Defamation falls into two categories: libel, which covers 'permanent' publications such as written allegations in newspapers, brochures, websites and blogs, or allegations broadcast on the television and radio; and slander, which covers spoken words or gestures.
Defamation law exists to ensure that an individual, company or organisation can vindicate their reputation if it is unjustly attacked. If you feel you have been libelled or slandered, we can help you restore your good name.
The Defamation Act 2013 came into force at the beginning of 2014. The Act consolidates and modifies the pre-existing law, and most of the substantial changes have been made to assist publishers. For potential Claimants, there are new challenges such as a "serious harm" test to overcome, and corporate Claimants will have to show a serious financial loss (or a likelihood of such a loss) in order to mount an action. There are also significant protections for online publishers. We can and do advise on all aspects of the Act.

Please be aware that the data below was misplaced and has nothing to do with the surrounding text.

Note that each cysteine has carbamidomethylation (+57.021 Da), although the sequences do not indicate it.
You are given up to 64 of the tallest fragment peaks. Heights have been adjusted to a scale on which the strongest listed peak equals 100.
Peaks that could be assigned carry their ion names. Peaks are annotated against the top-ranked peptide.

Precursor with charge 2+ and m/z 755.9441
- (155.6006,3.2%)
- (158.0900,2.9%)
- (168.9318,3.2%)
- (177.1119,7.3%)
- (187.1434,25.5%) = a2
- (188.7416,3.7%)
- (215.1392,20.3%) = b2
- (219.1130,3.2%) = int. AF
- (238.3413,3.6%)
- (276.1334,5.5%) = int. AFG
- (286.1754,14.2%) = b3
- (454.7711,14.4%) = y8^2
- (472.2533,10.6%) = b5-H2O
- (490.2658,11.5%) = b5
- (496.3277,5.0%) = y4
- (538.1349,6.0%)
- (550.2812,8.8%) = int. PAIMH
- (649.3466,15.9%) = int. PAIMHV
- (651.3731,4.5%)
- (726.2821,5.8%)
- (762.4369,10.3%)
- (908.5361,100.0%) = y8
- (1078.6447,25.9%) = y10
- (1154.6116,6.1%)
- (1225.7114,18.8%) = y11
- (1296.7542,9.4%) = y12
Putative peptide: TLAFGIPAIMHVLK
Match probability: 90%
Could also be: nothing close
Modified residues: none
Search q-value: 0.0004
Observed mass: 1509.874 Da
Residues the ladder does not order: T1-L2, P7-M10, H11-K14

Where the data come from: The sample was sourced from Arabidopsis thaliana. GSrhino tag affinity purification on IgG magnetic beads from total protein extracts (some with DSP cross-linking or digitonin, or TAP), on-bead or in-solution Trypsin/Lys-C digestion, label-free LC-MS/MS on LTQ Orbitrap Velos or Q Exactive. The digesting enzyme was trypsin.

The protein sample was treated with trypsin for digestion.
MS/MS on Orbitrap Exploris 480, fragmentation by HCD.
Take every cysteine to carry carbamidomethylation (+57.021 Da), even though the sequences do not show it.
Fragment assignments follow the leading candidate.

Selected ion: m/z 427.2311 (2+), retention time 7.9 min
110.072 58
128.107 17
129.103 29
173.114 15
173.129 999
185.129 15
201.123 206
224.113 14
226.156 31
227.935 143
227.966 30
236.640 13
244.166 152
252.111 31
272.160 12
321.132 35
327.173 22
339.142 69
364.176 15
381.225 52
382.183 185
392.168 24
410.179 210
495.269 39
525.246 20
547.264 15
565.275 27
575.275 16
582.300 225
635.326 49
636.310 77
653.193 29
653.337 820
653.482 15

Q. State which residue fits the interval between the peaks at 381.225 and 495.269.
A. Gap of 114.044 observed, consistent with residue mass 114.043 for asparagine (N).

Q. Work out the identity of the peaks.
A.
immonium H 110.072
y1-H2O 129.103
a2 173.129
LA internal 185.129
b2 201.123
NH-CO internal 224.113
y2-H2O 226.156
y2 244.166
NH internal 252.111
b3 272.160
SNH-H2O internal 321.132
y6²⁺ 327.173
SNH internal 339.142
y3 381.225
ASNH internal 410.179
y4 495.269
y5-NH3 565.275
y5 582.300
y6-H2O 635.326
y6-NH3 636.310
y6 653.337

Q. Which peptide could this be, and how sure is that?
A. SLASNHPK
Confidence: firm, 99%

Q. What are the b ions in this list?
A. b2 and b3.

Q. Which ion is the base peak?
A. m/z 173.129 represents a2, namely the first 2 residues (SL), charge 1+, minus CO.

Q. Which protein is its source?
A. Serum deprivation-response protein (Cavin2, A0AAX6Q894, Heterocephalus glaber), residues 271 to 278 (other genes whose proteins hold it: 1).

By virtue of the nature of this type of work, many of the cases we resolve are confidential. We have, however, been involved in significant recent instructions involving a prominent politician and a newspaper sting, an airline where defamatory internal communications were disseminated online, we obtained damages and an apology for a sports business defamed by a national newspaper and for an independent financial advisor against a firm of solicitors.
Due to Dominic Crossley's role in the Leveson Inquiry (advising all of the 54 Core Participant Victims), we have also taken a leading role in the way in which the regulation of newspapers has developed and we are able to advise on the impact this may have on the way in which a client's case can be managed.
In addition to the Leveson Inquiry, the firm has other experience in dealing with high profile and sensitive investigations and Public Inquiries. Peter Stockwell had a substantial role in the Guildford Four and Bloody Sunday Inquiries.